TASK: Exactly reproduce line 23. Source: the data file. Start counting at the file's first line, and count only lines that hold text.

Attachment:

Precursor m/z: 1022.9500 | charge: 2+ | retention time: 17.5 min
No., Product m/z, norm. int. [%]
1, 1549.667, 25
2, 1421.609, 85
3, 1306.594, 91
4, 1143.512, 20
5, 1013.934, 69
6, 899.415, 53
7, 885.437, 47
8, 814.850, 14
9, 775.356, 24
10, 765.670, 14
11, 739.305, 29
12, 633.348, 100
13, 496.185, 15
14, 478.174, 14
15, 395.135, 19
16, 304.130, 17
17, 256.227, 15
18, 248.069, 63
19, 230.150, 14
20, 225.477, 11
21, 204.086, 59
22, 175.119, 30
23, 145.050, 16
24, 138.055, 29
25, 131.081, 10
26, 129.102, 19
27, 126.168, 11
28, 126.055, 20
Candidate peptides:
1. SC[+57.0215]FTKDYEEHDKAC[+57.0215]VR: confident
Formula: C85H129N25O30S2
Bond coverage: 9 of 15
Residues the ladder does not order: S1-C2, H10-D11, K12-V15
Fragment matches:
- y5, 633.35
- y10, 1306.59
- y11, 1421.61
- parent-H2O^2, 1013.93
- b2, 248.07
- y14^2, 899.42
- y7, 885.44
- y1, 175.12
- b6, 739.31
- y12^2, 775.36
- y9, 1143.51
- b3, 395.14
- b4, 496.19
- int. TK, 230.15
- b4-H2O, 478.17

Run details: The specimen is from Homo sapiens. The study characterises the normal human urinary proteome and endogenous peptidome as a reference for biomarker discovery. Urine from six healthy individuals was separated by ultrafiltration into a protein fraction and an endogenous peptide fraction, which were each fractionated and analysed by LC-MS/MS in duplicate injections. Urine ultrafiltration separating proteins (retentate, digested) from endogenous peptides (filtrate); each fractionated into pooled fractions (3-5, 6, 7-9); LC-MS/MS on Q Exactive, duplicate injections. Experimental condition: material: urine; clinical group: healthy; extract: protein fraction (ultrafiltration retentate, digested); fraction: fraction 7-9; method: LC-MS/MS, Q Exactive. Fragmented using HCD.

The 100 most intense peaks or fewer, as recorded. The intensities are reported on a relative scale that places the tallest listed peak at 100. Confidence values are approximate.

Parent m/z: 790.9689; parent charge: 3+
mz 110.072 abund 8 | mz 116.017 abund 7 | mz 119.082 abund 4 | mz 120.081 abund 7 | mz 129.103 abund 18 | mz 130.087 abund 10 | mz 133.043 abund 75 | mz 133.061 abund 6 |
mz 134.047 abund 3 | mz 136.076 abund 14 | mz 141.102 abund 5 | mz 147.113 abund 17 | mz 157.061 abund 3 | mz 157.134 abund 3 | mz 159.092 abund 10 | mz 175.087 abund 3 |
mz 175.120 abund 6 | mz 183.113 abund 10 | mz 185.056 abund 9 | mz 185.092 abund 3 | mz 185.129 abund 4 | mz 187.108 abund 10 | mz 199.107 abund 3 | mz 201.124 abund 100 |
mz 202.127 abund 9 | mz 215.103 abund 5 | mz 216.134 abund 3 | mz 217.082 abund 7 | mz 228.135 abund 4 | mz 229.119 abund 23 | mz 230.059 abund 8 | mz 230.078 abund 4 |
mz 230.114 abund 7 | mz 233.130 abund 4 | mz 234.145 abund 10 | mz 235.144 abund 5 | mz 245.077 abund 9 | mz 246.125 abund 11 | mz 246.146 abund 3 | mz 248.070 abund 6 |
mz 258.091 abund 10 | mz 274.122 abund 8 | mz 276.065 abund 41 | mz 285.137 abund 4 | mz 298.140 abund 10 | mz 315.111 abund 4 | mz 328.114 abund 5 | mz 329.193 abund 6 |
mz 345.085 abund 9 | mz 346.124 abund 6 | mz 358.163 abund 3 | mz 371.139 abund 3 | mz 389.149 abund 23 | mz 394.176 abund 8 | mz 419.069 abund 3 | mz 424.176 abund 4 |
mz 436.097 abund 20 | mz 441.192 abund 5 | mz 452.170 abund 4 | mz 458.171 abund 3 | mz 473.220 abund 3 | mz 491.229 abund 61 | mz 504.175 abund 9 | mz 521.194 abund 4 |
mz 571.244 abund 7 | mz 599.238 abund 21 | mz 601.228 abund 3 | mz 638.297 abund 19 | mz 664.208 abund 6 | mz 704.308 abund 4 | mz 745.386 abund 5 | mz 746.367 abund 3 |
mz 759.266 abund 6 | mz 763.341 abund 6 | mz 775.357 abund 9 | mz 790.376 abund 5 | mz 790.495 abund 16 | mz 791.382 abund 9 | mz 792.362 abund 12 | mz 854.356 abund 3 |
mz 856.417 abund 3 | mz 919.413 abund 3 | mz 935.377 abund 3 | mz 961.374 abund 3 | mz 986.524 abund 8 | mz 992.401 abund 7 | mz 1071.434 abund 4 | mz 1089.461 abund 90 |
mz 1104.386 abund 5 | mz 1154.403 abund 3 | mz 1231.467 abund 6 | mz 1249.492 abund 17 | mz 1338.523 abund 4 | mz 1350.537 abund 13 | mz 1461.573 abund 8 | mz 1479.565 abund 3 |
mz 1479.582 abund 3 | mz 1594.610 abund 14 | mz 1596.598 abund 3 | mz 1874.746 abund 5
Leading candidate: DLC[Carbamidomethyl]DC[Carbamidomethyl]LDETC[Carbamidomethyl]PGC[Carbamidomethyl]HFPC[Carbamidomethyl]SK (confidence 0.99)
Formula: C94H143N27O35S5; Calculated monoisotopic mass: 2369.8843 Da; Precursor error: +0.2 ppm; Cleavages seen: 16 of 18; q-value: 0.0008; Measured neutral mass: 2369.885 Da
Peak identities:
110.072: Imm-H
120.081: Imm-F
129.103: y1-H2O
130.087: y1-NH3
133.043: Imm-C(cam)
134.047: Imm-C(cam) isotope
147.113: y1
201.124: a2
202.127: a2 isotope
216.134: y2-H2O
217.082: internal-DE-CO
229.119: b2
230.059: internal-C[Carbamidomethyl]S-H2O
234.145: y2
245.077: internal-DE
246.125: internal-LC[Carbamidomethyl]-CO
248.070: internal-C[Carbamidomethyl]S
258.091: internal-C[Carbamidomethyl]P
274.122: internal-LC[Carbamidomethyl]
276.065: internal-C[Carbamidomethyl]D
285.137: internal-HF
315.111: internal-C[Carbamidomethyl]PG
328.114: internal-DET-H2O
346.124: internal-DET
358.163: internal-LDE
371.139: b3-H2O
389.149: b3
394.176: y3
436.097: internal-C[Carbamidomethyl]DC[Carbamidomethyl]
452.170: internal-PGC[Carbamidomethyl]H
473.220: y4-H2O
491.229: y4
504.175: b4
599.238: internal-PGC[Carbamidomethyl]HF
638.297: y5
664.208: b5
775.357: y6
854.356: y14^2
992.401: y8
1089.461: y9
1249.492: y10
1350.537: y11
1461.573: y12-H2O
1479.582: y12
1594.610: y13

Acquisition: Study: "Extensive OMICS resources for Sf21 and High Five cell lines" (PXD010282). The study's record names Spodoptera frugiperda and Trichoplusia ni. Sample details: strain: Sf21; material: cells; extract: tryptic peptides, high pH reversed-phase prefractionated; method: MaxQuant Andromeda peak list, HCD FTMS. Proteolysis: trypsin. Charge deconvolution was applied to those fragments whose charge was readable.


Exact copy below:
21, 204.086, 59